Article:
Mobile devices have become central to the shopping experience. Whether used to compare prices, access wish-lists, or coordinate movement between family members at multiple locations, our phones guide us to the best available deals and help us to minimize the chaos. At no time of year is the need for this more apparent than the holiday season, and as a result, retailers and marketers are focusing their efforts on maximizing convenience for customers.

Location data is king in this arena. Not only does it provide information about crowds and factors that affect them (like the never-ending Interstate construction or the thunderstorm soaking through our boots), but location data also provides opportunities to deliver tailored messaging to customers on the go. The broader impact this is having on brick-and-mortar retail spaces is that they are becoming more capable of competing with online retailers like Amazon and The current state of mobile marketing has afforded storefronts the ability to incorporate some of the advantages of online spaces into their own models. Companies that are committed to enhancing their efforts in mobile marketing and improving upon what’s offered by online retailers—such as with customized advertisements, app development, price-matching, charging stations, free wifi, etc.—are being rewarded with higher sales.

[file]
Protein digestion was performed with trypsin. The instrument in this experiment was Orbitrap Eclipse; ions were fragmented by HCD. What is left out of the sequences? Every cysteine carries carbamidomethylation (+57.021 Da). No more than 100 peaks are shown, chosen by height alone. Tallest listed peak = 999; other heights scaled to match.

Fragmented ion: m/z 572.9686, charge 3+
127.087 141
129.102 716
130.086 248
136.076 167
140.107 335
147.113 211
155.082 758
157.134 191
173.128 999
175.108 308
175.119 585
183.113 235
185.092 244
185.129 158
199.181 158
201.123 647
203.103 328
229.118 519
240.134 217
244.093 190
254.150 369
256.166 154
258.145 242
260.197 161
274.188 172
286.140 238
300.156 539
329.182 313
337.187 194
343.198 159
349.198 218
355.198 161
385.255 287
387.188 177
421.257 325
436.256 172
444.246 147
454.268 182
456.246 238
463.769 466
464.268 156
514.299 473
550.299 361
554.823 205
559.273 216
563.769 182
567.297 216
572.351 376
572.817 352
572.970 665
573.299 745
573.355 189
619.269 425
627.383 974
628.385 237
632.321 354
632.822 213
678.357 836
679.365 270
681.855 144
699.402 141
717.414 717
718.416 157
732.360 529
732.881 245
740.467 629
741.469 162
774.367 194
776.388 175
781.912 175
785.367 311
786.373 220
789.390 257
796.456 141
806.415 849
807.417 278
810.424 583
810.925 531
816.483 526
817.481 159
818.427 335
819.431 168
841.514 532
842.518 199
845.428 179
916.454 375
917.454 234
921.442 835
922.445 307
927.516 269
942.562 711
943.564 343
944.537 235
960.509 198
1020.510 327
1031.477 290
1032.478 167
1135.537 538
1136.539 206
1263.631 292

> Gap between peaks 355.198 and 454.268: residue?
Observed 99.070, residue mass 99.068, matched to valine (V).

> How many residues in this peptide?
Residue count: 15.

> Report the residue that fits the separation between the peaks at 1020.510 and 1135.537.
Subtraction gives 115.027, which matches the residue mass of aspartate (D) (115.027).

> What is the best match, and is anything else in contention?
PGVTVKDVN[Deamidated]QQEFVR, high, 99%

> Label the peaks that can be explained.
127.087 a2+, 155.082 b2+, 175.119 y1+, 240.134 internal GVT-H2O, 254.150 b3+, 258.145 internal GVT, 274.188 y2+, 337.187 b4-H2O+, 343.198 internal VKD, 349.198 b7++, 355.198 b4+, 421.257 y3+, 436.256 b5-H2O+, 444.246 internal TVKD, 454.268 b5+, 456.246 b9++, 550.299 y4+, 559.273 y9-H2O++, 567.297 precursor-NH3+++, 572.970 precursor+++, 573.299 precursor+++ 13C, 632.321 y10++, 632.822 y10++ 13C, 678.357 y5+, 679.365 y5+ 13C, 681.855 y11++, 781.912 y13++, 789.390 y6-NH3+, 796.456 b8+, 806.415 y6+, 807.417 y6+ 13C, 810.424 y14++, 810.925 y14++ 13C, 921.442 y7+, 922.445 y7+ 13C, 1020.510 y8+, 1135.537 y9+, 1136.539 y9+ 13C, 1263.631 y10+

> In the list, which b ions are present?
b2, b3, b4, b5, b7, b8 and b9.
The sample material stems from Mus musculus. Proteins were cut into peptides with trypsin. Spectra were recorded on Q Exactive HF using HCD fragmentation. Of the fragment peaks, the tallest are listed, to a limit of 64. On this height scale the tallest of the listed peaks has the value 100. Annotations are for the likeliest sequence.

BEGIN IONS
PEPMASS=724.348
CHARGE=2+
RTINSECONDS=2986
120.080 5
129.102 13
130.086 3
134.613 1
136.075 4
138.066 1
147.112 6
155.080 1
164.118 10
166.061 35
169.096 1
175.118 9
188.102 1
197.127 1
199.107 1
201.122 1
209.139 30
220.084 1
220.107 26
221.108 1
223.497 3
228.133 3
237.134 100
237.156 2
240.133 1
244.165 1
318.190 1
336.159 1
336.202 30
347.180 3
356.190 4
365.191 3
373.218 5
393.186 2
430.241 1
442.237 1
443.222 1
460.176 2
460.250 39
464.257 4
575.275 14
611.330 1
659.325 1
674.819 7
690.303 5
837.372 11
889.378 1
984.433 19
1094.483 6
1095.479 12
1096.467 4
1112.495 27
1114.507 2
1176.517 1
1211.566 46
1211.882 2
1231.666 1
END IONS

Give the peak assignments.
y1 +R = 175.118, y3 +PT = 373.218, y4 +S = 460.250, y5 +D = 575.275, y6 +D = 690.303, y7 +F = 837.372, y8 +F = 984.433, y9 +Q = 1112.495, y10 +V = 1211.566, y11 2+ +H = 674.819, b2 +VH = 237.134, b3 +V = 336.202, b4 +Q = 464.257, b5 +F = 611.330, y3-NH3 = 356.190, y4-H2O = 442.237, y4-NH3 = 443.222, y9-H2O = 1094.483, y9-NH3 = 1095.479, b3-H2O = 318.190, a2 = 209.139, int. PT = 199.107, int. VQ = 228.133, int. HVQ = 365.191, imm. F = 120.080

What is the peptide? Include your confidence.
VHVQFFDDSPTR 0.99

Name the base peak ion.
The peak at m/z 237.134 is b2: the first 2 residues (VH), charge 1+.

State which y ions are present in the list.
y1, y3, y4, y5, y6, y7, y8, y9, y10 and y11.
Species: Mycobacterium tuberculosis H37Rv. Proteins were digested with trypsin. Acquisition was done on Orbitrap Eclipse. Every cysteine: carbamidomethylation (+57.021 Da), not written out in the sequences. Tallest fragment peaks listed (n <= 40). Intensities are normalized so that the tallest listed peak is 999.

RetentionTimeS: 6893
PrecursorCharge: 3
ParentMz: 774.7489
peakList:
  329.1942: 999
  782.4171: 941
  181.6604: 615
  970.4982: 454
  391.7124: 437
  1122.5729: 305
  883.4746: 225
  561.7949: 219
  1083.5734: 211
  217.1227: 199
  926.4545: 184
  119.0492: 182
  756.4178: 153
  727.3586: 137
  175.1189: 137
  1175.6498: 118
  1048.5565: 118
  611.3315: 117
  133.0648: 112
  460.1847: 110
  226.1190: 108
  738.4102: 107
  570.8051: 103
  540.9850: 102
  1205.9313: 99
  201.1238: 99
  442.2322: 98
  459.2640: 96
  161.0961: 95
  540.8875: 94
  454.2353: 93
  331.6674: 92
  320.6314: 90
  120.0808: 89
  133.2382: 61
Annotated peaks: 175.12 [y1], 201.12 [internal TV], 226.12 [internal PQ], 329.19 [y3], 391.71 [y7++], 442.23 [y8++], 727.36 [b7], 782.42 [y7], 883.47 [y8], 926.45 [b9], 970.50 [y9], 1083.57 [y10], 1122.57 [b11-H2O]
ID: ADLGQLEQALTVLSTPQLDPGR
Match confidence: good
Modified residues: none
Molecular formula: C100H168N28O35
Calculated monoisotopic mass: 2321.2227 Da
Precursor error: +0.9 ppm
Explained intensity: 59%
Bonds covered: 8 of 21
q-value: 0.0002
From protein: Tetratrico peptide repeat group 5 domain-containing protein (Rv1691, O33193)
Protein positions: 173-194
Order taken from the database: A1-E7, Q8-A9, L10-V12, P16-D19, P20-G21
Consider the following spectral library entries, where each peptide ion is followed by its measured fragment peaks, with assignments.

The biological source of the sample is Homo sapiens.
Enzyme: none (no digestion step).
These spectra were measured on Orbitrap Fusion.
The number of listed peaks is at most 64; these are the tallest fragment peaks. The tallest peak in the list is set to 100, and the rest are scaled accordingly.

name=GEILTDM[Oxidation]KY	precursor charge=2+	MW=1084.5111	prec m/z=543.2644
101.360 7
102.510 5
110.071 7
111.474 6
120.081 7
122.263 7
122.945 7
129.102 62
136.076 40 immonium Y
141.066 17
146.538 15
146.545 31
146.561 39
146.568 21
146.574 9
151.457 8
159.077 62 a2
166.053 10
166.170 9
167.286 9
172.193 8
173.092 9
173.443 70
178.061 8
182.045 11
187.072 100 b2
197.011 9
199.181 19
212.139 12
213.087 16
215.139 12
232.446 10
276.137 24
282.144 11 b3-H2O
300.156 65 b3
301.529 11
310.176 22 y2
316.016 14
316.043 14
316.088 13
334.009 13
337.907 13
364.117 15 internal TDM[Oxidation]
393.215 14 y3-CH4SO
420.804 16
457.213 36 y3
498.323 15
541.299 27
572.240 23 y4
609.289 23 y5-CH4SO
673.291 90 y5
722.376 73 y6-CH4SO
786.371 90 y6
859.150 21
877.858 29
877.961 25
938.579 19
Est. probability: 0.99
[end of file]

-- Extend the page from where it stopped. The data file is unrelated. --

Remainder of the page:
This comes at a time of robust customer activity. Fidelity Investments reports that “the National Retail Federation is forecasting a 3%-4% increase in holiday spending” in 2017. Retailers are pulling out all the stops to draw us into their stores this year, extending into artificial intelligence and machine learning to improve advertising customization. Anindya Ghose, a marketing analytics professor at NYU, highlights the necessity of smartphones in this environment, telling Fidelity that customers’ behavior on a phone factors into 40% of all retail transactions. The more dynamic the digital strategy, the better companies can reach their customers.

Keeping up with online retail spaces remains a challenge for their brick-and-mortar counterparts. Fidelity spoke on this subject with Josh Blechman, director of capital markets at ACSI Funds, who stated, “If you don’t have a systematic advantage, like a membership model, retailers need to stress convenience, which means online and increasingly mobile.” Ultimately, retailers have a growing interest in making their spaces reflect the convenience of the desktop experience as closely as possible. Without this level of integration, we may all choose to stay on the couch, Cheetos in hand, surfing for better deals on our laptops.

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